Midnight Snack Tomatoes contain healthy antioxidants.

The vines of midnight snack tomatoes grow long, even touching the ground from your ceiling.

They grow in about 70 – 75 days.

9) Whippersnapper Tomatoes

Whippersnapper Tomatoes are from a family of heirlooms. Their branches drape down with lumps of these fruits.

Fruit Description:

These tomatoes are huge in size and blossom amazingly with a pinkish tint to red in color. Similarly, you will get a cluster of 5-19 fruits from the bush.

Whippersnapper tomatoes take about 52 days to ripe fully. Likewise, they grow impeccably well in containers.

Whippersnapper Tomatoes
Whippersnapper Tomatoes (Source: pexels.com)

10) Napa Grape Hybrid

Napa Grape Hybrid is one of the hanging basket tomatoes that breed widely in vines with amazing sweet tomatoes. You can use them well in salads.

They require at least a 1-inch water supply every week. Since they produce vigorous vines, 24 – 36 inches of space would be ideal with a large basket.

Hence, this enables enough area to grow.

Fruit Description:

The size of the fruit is 1 inch (2cm) in height, and its weight is around 1-2 oz (28-56g).

The harvest period for them is 65 days.

11) Window Box Roma Tomatoes

Window Box Roma Tomatoes are sweet and smooth with a production of few seeds.  Luscious dishes such as pasta or salads use these Roma tomatoes. Therefore, many use them for preparing sauces and pastes.

The height of the plant is around 12 – 18 inches long. Thus, you can select your basket accordingly, providing a 12 -15 inches deep or 20-inch diameter pace.

The good point is that they are resistant to diseases such as Verticillium Wilt (V), Fusarium Wilt (F), and Tobacco Mosaic (T).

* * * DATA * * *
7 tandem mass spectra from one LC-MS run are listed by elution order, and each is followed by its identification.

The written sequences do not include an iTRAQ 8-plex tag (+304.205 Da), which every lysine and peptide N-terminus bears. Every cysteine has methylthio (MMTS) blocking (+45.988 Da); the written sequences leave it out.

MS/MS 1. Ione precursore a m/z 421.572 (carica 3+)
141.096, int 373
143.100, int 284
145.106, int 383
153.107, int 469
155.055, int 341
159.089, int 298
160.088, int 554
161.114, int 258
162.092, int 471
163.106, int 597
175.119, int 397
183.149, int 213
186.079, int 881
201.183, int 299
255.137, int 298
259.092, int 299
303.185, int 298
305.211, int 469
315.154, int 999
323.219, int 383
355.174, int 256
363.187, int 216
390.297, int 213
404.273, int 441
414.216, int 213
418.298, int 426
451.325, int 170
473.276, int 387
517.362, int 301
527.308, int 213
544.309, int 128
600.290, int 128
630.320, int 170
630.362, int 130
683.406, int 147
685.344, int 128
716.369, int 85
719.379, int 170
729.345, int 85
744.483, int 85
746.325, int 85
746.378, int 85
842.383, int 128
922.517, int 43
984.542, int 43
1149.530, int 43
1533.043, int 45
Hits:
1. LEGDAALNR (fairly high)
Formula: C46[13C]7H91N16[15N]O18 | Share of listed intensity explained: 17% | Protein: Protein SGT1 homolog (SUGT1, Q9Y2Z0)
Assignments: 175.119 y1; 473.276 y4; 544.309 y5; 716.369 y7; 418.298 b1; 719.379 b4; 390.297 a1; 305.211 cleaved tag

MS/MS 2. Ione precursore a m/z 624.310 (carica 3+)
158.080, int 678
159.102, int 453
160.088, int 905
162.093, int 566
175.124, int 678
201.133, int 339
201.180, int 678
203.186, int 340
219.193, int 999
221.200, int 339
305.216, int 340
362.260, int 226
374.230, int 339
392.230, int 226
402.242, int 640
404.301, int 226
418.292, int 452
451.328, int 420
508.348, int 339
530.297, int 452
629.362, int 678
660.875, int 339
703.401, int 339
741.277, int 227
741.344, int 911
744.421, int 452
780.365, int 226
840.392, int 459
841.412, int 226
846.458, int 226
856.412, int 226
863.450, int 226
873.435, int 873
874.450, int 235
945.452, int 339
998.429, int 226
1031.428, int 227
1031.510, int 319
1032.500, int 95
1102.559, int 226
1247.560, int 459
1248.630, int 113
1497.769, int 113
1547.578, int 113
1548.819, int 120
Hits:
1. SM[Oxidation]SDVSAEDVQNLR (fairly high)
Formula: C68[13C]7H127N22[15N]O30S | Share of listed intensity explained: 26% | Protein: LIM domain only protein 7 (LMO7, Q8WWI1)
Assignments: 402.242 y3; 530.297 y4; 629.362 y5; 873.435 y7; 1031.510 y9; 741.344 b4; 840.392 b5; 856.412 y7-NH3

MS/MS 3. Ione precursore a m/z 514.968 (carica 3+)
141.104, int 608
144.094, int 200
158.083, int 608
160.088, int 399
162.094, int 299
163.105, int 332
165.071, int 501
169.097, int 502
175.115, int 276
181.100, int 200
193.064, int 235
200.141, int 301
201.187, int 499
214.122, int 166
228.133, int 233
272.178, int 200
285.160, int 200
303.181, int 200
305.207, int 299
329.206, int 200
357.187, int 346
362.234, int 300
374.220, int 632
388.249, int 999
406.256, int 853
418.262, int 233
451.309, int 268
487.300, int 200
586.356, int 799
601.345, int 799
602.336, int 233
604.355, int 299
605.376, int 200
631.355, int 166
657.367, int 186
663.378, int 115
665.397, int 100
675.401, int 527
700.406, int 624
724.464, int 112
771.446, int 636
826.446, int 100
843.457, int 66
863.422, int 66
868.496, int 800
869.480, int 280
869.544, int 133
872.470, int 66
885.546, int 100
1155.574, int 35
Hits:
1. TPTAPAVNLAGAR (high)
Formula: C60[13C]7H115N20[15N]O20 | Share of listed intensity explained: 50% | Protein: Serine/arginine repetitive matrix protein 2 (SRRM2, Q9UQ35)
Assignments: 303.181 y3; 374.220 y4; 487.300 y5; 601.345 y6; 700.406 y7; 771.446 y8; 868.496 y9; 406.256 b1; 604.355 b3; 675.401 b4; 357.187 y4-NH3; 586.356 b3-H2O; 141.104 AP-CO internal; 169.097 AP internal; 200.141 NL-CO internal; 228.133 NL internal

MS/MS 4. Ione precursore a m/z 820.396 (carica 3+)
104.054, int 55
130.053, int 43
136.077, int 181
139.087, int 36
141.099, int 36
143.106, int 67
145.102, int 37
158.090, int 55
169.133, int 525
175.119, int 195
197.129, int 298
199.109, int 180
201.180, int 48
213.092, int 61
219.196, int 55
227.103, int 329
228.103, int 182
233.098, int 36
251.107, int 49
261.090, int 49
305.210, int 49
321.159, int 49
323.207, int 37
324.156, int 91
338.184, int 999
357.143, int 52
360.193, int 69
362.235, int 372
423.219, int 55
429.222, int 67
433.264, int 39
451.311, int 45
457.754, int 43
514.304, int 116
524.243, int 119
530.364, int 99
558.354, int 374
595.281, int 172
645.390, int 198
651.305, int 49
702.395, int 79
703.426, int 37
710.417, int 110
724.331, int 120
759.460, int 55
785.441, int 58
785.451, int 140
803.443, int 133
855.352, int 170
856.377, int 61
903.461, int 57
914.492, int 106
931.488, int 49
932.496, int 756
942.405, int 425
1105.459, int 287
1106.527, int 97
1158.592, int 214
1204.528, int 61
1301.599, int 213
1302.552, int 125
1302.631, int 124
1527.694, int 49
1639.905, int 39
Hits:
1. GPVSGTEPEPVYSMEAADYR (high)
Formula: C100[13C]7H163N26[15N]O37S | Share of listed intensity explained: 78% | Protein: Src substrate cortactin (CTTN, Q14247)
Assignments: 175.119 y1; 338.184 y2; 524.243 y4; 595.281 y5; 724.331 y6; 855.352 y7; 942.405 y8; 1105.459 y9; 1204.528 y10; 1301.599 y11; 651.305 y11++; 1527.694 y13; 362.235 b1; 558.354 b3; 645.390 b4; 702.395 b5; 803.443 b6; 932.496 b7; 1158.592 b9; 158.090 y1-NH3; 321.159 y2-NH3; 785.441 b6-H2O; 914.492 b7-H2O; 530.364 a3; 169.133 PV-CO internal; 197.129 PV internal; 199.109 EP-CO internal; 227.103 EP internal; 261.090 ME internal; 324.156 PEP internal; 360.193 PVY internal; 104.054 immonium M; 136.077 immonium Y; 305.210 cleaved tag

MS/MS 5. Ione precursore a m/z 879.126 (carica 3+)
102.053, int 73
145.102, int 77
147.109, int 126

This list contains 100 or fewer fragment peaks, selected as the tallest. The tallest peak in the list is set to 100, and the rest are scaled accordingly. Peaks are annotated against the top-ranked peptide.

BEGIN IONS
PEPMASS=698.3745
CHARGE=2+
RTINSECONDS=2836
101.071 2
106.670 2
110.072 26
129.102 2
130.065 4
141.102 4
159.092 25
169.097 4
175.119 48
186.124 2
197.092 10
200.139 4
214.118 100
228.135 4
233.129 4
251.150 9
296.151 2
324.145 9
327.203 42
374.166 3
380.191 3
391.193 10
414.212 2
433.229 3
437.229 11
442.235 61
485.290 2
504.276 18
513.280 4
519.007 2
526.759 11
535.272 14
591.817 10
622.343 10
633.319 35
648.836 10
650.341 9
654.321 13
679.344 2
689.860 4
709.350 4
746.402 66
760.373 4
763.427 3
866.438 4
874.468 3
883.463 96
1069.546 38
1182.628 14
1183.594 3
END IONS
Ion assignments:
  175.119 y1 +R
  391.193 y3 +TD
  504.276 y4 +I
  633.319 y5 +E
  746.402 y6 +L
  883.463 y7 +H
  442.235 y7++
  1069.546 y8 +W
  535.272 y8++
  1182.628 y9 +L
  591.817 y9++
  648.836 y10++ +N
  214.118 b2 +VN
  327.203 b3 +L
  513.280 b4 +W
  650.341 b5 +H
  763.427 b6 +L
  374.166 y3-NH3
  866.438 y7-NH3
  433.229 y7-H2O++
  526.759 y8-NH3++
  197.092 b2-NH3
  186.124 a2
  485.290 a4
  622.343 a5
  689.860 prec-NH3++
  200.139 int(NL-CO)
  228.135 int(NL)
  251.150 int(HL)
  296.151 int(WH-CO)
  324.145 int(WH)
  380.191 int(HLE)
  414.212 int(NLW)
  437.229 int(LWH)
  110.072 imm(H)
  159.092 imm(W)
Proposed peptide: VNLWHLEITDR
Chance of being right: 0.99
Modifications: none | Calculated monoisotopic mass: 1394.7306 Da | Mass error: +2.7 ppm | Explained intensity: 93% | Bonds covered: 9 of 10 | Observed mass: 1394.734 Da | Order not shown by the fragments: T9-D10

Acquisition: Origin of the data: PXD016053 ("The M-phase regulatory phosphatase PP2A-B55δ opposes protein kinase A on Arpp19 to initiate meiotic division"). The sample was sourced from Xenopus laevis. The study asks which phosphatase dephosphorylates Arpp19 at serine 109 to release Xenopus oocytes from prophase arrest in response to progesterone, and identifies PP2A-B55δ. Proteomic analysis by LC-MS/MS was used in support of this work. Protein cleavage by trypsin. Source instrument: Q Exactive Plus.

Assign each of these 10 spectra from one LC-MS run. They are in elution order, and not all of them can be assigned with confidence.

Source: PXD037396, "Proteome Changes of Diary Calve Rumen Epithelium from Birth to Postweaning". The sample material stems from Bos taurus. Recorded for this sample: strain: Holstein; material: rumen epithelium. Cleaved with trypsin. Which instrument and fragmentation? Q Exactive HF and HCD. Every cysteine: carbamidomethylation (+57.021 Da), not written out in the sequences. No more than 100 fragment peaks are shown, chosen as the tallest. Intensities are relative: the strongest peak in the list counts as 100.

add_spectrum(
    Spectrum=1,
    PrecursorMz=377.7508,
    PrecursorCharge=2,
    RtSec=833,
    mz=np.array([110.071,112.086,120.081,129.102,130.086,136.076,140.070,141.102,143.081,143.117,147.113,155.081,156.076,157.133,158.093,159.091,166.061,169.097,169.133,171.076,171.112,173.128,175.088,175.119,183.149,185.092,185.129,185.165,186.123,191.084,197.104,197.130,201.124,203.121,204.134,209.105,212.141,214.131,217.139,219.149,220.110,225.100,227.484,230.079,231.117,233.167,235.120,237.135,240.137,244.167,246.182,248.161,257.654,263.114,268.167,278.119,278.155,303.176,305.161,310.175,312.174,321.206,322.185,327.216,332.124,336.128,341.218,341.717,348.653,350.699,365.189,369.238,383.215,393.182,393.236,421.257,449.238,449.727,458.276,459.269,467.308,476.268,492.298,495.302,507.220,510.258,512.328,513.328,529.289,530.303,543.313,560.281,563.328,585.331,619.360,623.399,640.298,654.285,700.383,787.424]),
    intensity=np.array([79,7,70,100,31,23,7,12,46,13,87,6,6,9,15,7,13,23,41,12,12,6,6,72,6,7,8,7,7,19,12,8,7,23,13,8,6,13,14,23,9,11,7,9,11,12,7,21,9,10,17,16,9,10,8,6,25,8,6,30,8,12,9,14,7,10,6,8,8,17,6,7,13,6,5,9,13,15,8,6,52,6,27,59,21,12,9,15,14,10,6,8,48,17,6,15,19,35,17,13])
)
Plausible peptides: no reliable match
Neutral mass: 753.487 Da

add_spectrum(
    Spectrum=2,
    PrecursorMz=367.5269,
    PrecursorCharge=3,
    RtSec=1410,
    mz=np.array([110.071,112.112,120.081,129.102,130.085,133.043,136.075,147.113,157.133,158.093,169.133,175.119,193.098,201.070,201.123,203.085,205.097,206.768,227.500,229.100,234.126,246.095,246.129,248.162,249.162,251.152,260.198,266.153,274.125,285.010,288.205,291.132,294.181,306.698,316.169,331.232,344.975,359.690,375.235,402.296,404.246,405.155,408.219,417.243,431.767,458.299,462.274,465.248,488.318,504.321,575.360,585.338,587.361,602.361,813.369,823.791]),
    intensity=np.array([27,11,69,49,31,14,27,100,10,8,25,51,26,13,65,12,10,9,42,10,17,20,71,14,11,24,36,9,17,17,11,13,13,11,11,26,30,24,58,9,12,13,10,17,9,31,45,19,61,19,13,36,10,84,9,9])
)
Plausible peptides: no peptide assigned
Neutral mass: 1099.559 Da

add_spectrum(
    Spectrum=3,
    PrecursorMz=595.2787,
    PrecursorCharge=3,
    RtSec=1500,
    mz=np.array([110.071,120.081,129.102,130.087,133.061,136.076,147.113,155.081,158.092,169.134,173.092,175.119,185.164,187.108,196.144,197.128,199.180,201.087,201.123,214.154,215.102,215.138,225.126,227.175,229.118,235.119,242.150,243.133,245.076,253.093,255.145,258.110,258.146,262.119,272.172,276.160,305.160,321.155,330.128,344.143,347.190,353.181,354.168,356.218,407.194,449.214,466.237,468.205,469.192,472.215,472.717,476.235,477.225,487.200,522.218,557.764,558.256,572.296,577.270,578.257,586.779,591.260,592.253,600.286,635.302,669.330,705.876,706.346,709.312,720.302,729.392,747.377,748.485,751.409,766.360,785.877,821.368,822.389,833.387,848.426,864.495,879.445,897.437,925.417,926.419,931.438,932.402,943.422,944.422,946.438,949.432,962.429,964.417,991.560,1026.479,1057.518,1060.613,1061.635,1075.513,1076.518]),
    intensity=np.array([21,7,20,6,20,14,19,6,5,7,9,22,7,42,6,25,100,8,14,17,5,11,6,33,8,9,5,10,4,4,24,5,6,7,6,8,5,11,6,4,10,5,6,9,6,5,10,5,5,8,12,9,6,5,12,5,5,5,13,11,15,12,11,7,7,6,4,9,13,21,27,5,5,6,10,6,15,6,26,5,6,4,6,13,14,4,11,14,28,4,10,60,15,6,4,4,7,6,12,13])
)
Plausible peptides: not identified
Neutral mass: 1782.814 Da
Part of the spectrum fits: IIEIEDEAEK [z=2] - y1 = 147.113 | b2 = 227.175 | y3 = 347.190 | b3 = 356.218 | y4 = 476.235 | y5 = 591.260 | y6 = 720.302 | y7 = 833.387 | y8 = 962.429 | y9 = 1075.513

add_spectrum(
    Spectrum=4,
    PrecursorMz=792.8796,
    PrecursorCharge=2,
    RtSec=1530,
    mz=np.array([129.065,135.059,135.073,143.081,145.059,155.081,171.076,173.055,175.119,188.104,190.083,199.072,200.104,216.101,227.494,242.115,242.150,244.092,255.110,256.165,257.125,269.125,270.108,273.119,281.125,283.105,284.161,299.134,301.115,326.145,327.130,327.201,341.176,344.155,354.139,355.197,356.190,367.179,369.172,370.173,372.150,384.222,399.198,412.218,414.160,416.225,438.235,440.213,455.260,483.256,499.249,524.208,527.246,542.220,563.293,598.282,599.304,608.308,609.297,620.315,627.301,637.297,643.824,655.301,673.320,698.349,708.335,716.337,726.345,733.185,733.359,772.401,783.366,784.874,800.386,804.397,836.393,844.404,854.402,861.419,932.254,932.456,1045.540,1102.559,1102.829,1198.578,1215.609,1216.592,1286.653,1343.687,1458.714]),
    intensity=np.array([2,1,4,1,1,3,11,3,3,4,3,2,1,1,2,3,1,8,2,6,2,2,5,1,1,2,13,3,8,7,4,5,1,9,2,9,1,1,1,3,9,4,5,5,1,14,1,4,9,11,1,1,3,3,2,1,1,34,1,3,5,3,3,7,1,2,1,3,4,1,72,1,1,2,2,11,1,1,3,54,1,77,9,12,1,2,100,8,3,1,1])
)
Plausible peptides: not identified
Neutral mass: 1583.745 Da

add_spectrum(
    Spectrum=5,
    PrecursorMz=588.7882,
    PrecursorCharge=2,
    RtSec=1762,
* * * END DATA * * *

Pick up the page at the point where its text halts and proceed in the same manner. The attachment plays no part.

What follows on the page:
Fruit Description:

These tomatoes take 70 – 80 days to mature. Each fruit is medium size with a weight of less than 60 oz.

12) Baxter’s Early Bush Cherry Tomato

Baxter’s Early Bush Cherry Tomato is a great hanging basket tomato that produces many healthy fruits even during imperfect conditions.

Fruit Description:

Baxter’s Early Bush tomatoes are also one of the heirlooms, producing one-and-a-half-inch fruits. You can taste the tarty flavor of these tomatoes.

It takes 72 days to mature these Baxter’s early bush cherry tomatoes but they ripes within 7-10 days faster than other cherry tomatoes.

Hence, it protects itself from splitting and does well even after plucking them off.

Baxter's Early Bush Cherry Tomatoes
Baxter’s Early Bush Cherry Tomatoes (source: pexels.com)

Additional Facts

Benefits of growing tomatoes in Hanging Baskets

As much as you are excited to grow your tomatoes in your pretty hanging baskets, it adds value to the aesthetic and the efficacy side. To heighten your enthusiasm more, the below points briefly points out its advantages:

No stakes or cages are needed for supporting the plant.

Disease-free: There is very little access for pests to attack the hanging plants. As a result, the chances for disease infestation are also less on them. Moving the plants in and out changes their environment frequently, which does not let them survive

Space constraints: You can easily grow tomatoes in the baskets without needing any or very little space at your house.

Things To Remember

  1. Planting too many tomato seeds/plants in a single container will lessen the number of tomatoes you will get.
  2. Be sure to provide enough space for the roots of the plant while growing them on the baskets.
  3. Water the baskets more regularly. Keep them hydrated since the soil dries out really quickly due to more plants in a compact area.

Even for the hanging basket tomatoes, you can figure out whether they are growing on the right track. Check this out 12 Signs That Your Tomato Plants Are Healthy